Administrators there say the specialized license not only makes hiring a challenge, but risks sacrificing foundational teacher training that applies to all grade levels.

“Certainly there are some things that are more effective with younger kids or older kids, but that’s just the devil in the details,” said Julie Davis, executive director of the Ohio Association of Elementary School Principals. “The bottom line [of good teaching] is how to establish rapport, relationships, and a good climate in your classroom no matter what the age.”

In Pennsylvania, the limitations of the new licenses were exacerbated by the economic hardship of the Great Recession.

Benso said that even before the economic crash, school districts in her state were struggling with “woefully inadequate resources to provide developmentally appropriate practice or instruction.” But the fact that the licensure structure changed on the eve of the recession made the challenges even greater for administrators, who needed extra flexibility to move existing staff around. The new certification structure had to be implemented alongside funding cuts, teacher layoffs, and growing class sizes.

But some advocates say licensure structures should be guided by developmental science, not political and economic forces.

Licensure decisions in many states, said Cleary, a former teacher and early childhood professor in Pennsylvania, are too often “not being made by people who know children.”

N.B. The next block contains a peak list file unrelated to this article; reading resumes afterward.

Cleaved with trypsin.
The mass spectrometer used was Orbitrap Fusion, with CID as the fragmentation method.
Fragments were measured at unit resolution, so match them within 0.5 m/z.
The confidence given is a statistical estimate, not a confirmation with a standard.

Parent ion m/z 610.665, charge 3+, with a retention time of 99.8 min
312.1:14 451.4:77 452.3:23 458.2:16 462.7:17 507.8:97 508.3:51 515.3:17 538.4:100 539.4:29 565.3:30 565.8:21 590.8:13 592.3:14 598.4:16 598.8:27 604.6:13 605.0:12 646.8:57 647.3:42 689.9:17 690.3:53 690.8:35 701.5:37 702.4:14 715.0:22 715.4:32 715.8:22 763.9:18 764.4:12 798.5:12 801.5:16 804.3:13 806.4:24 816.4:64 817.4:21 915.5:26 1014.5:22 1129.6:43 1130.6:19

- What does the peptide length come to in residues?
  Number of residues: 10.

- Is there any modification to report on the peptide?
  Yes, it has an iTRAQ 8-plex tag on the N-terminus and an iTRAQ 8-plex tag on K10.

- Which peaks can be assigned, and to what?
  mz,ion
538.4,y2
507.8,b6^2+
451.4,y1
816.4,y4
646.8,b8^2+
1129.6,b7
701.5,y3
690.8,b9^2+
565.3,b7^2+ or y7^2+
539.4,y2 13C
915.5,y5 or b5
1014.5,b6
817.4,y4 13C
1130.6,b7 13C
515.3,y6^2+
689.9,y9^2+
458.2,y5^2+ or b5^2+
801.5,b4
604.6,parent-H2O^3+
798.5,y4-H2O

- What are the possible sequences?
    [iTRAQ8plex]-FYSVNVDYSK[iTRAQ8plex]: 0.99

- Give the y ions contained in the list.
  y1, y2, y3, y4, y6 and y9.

In her view, even Pennsylvania’s shift to a narrower license is not in line with what the developmental science says is best for children. Science shows that age 9—the end of third grade for most students—is when children have entered middle childhood and can accomplish complex intellectual tasks, provided they have had opportunities to build a good foundation in those first eight years. Cleary sees fourth grade as an arbitrary dividing line for this reason.  An adjustment to the policy also allows holders of either the PK-4 or 4-8 licenses to “add on” the other and become dually certified by taking a test. That means a teacher could land in an early childhood classroom without having taken any coursework or completed field experience with that age group.

These recent changes come amid growing national attention to early learning and the future workforce. The National Academy of Medicine (formerly Institute of Medicine) and the National Research Council last year released an in-depth report on building a qualified early childhood workforce. The researchers recommended that teachers of children from birth to age 8 receive specialized training. The White House has pushed for access to quality pre-K. The Department of Health and Human Services has drafted recommendations for developing stronger career pathways for early childhood educators.

But certification systems in most states are lagging behind, reflecting politics, economics, and the needs of big school bureaucracies instead of putting children first, as Cleary says.

“If you’re going to say children need teachers with specialized training,” she said, “then the licensure should respond to that. At what point are we going to be brave enough and smart enough to hold ourselves to a really high standard and then deliver?”

Author:

Natalie Orenstein is a staff writer at HiredPen Inc., where she writes about education and social welfare policy.